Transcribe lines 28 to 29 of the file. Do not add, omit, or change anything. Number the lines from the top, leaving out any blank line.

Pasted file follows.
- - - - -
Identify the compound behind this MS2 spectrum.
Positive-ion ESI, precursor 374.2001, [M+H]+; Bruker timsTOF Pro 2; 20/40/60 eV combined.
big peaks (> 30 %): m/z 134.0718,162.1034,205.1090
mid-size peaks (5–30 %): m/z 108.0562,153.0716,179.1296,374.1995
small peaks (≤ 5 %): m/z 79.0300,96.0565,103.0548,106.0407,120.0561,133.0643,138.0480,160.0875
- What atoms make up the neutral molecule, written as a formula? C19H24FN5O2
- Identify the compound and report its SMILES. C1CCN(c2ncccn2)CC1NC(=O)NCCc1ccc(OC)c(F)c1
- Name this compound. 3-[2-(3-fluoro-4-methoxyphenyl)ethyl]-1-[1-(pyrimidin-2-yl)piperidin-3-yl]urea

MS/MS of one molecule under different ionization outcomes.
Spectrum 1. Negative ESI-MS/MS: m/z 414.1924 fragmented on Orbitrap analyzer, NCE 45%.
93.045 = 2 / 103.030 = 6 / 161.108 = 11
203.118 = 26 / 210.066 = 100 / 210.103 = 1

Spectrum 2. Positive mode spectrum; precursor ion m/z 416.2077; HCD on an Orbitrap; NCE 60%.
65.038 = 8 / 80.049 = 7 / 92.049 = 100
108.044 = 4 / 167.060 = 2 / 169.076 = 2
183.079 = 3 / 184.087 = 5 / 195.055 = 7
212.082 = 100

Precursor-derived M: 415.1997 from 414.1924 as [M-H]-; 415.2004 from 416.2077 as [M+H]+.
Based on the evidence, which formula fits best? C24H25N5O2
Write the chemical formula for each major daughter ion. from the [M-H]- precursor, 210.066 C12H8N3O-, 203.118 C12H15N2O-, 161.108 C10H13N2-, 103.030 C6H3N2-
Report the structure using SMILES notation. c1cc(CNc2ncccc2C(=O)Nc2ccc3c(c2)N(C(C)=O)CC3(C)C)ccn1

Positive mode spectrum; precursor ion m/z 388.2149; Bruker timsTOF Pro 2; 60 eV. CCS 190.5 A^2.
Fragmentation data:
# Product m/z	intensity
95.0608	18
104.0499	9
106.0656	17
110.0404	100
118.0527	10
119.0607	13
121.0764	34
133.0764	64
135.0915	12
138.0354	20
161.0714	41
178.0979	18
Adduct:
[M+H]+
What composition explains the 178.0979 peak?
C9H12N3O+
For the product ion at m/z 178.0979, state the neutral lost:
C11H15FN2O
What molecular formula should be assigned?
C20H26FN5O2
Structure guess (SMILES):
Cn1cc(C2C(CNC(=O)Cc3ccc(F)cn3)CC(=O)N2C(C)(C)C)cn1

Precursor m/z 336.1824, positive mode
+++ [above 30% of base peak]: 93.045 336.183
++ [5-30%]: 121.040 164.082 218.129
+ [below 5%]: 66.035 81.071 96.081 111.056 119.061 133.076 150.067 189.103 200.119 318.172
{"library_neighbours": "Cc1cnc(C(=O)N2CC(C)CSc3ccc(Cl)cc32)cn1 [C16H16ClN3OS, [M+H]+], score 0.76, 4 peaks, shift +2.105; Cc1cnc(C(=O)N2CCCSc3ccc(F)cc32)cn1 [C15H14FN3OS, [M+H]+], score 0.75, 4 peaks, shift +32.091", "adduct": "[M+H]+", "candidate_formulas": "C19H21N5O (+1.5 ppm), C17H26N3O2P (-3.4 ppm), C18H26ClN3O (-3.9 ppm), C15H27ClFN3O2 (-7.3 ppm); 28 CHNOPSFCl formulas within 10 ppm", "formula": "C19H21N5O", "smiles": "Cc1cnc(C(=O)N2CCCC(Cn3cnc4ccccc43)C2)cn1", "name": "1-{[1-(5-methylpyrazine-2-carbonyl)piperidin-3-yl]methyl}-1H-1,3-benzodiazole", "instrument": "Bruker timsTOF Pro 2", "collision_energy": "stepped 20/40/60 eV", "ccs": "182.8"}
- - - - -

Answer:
110.0404	100
118.0527	10